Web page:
I am a plant ecologist with a great interest in how people modify biodiversity and ecosystem functioning, both negatively and positively. I use plant traits as a tool to understand this relationship. I have experience in conducting large quantitative syntheses of secondary data as well as collecting data in the field.

Currently, I'm a postdoctoral researcher in the Biodiversa+-funded DiviN-P project, which aims to understand the vulnerability of herbaceous ecosystems to nutrient enrichment, climate change and invasive species. In this role, I'm mainly responsible for the compilation and analysis of a large-scale dataset of field observations on species composition and nutrient status of herbaceous ecosystems.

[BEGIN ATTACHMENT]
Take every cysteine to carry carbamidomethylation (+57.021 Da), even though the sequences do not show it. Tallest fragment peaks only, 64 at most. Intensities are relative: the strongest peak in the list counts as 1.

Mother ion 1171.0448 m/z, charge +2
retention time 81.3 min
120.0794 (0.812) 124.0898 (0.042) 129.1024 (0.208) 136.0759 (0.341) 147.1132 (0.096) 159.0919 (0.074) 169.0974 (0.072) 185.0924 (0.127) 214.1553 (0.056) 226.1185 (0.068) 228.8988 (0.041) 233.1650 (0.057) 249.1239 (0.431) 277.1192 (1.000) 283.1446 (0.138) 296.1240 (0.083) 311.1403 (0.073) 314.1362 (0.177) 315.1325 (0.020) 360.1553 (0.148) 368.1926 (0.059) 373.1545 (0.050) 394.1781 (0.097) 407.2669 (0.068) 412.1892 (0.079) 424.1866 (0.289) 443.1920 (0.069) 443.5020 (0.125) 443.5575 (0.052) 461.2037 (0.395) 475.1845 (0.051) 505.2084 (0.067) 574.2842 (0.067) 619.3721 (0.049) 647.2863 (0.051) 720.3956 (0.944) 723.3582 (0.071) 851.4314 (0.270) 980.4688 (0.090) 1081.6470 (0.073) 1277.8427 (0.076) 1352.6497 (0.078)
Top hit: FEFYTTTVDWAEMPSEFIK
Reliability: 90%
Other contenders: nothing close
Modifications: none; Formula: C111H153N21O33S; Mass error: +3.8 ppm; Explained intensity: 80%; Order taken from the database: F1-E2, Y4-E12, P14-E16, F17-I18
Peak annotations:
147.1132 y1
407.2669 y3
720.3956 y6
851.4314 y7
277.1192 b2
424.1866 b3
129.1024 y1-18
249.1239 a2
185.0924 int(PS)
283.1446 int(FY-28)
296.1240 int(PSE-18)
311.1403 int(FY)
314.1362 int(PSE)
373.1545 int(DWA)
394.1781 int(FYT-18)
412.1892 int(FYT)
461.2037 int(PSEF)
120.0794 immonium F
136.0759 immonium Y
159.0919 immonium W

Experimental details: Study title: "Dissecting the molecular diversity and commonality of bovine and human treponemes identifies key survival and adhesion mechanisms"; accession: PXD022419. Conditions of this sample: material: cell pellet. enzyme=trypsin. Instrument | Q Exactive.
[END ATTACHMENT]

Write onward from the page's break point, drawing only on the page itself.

During my PhD at the University of Nottingham, I worked on the application of the trait-based approach in palaeoecology, aiming to understand how people shape the trait composition of plants on timescales from centuries to millennia. Part of my PhD was also related to the iDiv working group sTeTra.

I have a great interest in open and reproducible science and am always looking for ways to make my work more transparent. Lastly, I like learning about novel ways of data analysis in ecology. 

Fieldwork in the Cairngorms, Scotland